Role of Prana, Chakras & Main Nadis in Yoga

Yoga

The Nadis are the channels through which flows prana. It is said that there are about 72,000 in our spiritual anatomy. Although they are tubes made ​​of subtle matter and belong to our energy system, they have a decisive influence on our physical body.

The most important are called Ida, Pingala and Sushumna. The latter is located in what corresponds to the spine and connects to the sacrum to the skull. It is the central subtle nerve of our entire system. All other nadis originate in Sushumna, leaving Muladhara, the first of our chakras. On each side, as corresponding to the sympathetic ganglia of our material body, they are Ida and Pingala.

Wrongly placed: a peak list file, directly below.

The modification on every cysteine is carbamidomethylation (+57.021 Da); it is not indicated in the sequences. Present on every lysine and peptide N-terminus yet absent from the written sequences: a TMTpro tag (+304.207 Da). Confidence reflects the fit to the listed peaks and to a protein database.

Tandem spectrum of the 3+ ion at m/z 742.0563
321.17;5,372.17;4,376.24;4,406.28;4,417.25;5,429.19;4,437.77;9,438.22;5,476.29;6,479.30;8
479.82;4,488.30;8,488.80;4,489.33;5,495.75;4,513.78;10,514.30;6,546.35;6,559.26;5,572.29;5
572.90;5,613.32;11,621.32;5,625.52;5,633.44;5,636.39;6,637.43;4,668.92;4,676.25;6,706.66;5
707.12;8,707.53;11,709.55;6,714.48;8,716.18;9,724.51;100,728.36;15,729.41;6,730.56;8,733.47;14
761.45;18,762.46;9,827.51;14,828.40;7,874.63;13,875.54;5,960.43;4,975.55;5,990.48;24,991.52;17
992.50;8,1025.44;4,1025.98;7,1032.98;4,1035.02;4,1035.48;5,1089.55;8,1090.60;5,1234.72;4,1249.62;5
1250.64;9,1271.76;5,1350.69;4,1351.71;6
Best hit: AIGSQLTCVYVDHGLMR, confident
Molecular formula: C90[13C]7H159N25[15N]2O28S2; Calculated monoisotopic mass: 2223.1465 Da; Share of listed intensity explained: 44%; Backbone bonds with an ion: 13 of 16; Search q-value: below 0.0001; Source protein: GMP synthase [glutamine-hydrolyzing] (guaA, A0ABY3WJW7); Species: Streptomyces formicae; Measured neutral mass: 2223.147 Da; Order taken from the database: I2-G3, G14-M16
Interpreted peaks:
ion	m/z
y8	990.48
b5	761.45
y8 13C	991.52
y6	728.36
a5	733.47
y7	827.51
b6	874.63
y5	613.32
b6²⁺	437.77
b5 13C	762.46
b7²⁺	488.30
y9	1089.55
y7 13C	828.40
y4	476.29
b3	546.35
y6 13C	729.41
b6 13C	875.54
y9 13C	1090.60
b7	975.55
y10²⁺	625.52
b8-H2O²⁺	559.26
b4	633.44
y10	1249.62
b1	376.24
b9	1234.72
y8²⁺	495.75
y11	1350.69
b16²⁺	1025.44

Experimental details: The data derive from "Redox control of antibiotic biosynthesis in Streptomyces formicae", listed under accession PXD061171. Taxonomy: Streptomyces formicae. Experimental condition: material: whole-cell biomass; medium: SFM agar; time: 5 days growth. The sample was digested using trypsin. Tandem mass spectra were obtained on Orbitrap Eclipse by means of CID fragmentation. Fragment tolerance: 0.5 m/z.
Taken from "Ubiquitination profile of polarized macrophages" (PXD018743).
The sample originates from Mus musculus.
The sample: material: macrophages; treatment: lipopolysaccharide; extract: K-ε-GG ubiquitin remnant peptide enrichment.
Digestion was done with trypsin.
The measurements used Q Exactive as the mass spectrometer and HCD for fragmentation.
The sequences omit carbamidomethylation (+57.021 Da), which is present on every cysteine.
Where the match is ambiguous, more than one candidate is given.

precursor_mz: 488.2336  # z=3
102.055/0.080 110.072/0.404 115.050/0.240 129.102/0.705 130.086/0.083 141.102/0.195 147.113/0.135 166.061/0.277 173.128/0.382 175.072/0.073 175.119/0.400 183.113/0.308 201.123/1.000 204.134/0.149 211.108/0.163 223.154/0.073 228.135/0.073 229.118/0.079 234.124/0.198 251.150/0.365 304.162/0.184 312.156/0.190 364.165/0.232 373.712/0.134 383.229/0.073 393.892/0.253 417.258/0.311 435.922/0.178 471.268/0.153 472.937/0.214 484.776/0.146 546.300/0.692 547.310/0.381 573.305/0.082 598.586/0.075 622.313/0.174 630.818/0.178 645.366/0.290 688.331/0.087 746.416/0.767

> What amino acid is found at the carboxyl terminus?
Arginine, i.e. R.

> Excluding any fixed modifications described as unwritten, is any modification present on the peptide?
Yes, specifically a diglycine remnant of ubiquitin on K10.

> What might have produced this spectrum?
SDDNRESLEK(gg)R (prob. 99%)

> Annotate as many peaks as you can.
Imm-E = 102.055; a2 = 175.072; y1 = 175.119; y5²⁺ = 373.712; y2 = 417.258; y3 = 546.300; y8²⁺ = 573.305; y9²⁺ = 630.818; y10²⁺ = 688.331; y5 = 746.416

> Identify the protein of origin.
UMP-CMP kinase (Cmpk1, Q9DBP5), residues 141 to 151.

Ida is where flowing apana, negative manifestation of prana. It is a force related to the moon flowing down. It is connected to the left nostril with the left side of the body and the right brain. It is a force with feminine qualities, illustrated as white.

Pingala has masculine qualities and is related to the sun and is a positive polarity, flowing upwards. It relates to the right body, the right nostril and the left hemisphere of the brain. It has the power to generate heat while Ida is for low temperature.

When we do pranayama exercises and other practices of hatha yoga, these two forces balance and purify the Nadis, making it easier for the prana and quiets the mind. With the withdrawal of the senses (pratyahara), concentration (dharana) and meditation (dhyana), we are closer to the total silence of the mind. This is the main objective of raja yoga and pranayama for this reason is one of its eight practices.